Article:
Listening to conf is getting me excited to go to Hong Kong, especially to the temple.

mixed emoticons: So today started off horribly. Despite Dalton's teething keeping him up last night, he still got me up before 7, which is too early on a weekend. Then I decided I deserved a pedicure for surviving busy season and to pamper my feet before our trip to China. Bad mistake.

It was hot today and I was already sweating when I got there. I guess I don't know what a pedicure is, because I thought it was a foot massage, but apparently it starts by clipping your toe nails so short you can't even see them anymore, continues by pushing your cuticles down so far you bleed and scream in pain, and ends with yellow goop being placed on your feet for 10+ minutes when you are so ready to go home and move on with your life.

The nice part is that the aroma therapy they used smelled like Froot Loops, and I got to read the Indian paper, which was quite entertaining. But seriously. Fifteen dollars and my feet still hurt! I sure hope my toenails grow back before our trip. I'm going to continue giving myself pedicures from now on.

Today we went to the Leela Palace Hotel for lunch and to let the kids play on actual grass that doesn't have a sign telling you to keep off! That was just ok.

But I finished the night at church watching Priesthood Session of conference. We were small in numbers, I think 13 in total, but it was nice. I think they were shocked I came since none of the other expat families showed up. I really liked the talk by President Monson. I'm glad that he chose to not talk about the evils of gay marriage and instead focused on the evils of temple sealing cancellations, because, hey, that's something the Mormons can actually do something about. That's all I'm going to say about that.

Tomorrow we'll be watching 4 hours of conference with our fellow saints. We could just watch at home, it would be easier, but I've never lived somewhere that people congregate to watch conference, and I want to be there for my peeps.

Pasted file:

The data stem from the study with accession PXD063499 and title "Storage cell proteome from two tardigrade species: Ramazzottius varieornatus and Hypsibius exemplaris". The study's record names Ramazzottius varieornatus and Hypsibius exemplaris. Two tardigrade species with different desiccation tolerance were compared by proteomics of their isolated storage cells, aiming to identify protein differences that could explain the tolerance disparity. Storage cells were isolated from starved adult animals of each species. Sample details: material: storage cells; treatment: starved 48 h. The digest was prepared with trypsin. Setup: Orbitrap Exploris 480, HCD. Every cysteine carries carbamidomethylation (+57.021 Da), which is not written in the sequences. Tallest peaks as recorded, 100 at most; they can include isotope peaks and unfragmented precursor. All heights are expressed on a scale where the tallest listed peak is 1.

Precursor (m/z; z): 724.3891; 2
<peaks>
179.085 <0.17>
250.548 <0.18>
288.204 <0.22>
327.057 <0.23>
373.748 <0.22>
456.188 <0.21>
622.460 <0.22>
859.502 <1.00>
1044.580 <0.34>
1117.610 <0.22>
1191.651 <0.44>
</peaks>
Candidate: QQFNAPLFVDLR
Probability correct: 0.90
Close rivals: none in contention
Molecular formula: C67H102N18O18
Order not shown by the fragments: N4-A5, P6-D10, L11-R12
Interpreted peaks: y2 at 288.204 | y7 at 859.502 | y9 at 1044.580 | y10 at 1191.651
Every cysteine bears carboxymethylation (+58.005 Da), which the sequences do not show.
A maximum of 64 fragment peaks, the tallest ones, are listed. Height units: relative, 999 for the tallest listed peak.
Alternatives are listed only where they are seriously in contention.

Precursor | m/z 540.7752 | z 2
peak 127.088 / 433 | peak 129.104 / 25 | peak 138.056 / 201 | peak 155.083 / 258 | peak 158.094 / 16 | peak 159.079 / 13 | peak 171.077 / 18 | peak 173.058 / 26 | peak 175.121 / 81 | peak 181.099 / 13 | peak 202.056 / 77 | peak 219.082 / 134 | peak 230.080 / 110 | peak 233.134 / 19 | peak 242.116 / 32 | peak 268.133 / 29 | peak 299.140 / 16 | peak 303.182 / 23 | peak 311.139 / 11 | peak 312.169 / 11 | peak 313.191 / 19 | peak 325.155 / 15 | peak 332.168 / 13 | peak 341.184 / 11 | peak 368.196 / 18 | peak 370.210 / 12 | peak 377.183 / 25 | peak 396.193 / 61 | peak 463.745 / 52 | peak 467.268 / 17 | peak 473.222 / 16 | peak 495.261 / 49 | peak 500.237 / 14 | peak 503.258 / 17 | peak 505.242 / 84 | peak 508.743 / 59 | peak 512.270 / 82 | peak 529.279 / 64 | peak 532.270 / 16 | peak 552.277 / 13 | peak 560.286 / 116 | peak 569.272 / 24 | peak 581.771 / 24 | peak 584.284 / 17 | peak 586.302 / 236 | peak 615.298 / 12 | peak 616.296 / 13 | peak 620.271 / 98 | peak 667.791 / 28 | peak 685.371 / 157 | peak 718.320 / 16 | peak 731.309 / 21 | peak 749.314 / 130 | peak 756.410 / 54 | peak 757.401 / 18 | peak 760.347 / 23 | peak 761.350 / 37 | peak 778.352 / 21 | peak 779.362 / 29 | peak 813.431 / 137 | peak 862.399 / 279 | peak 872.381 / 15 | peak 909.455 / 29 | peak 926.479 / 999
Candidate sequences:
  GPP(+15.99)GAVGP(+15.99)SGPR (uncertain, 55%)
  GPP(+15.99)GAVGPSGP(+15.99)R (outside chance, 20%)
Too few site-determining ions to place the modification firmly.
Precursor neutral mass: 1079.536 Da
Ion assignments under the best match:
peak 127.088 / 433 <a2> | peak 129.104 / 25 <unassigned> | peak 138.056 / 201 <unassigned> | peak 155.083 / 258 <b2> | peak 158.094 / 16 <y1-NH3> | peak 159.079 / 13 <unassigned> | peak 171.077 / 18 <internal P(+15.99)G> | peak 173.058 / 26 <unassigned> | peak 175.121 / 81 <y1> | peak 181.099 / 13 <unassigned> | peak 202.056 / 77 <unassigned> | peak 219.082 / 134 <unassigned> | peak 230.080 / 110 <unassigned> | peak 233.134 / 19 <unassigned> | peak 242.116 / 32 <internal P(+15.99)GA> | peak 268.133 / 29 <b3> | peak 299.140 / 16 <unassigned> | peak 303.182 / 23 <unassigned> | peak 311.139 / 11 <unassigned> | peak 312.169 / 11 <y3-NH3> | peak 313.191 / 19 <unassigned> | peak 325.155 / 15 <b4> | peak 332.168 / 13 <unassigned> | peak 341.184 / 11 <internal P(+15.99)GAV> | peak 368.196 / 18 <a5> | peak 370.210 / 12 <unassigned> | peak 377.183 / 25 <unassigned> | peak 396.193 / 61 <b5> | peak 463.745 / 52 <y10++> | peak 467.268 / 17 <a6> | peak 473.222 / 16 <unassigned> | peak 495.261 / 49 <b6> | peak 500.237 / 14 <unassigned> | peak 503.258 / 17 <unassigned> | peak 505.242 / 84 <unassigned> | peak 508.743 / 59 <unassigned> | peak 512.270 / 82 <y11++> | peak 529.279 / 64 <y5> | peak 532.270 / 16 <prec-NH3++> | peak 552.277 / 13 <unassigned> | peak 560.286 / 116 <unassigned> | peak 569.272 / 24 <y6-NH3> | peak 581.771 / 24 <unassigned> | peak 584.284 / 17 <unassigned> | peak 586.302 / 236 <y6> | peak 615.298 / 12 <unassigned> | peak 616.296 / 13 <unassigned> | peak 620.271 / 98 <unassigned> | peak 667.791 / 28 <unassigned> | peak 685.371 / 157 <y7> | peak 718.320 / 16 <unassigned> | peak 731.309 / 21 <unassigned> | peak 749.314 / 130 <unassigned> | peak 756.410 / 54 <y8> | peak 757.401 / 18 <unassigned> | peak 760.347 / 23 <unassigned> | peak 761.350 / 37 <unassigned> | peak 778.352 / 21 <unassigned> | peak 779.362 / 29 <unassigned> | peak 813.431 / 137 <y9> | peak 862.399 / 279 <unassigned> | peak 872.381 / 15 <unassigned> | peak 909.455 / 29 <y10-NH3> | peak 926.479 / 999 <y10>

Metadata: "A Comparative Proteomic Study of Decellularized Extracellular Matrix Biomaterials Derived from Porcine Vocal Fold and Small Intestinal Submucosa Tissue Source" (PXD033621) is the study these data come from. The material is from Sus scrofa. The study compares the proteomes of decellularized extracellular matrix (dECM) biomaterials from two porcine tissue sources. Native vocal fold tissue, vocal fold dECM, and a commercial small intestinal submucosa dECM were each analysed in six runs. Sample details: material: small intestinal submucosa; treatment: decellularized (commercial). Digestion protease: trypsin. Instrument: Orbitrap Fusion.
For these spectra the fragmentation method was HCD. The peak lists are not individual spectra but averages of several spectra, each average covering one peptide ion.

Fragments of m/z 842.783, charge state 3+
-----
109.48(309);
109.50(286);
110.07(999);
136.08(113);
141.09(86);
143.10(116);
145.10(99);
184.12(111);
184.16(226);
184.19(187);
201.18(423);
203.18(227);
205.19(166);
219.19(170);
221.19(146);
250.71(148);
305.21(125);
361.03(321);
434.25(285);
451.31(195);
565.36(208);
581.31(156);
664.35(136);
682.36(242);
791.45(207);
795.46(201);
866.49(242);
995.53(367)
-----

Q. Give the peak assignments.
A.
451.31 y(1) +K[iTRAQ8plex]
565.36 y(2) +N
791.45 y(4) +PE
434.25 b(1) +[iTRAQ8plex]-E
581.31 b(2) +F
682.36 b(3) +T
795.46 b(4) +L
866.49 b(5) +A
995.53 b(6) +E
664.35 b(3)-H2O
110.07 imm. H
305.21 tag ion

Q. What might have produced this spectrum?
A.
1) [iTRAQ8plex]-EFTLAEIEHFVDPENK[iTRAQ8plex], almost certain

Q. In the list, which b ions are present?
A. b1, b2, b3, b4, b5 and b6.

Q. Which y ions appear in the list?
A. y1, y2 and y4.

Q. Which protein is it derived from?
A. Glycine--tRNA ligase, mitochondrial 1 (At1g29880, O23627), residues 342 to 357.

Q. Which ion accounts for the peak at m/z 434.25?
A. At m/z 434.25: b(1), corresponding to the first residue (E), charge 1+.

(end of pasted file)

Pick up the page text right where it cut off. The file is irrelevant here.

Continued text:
We leave for Kuala Lumpur and Hong Kong in 6 days!

an american in asia: In the next 24 hours I will leave India, peruse Malaysia, and reach my goal of finally revisiting the mish. I'm very excited to rock the Kong.

Today many coworkers seemed disappointed that I am leaving India. They prefer me to vacation in their country. Well. If the entire country feels that way, then perhaps they should put some sort of infrastructure in place to do so. It is oftentimes cheaper and easier to travel outside of India than inside. Most of India's international and domestic airports are miles apart, the roads are not proper for driving on, and the fees for foreigners to enjoy the country are outrageous. We looked into a Himalayan tour and it takes days to get there, even though I can make it all the way to China in 8 hours. Also, visiting other parts of India isn't that exciting, unless you go somewhere diverse. It's the same in the US. Travelling from SLC to Denver would not be a fun journey; there is nothing completely unique between the two. But going from LA to NYC would provide differences that would be worth it. But as mentioned above, the long journeys require a mix of plane, train, and automobile to get there, which is hard to do with luggage and kids. The food is difficult anywhere here.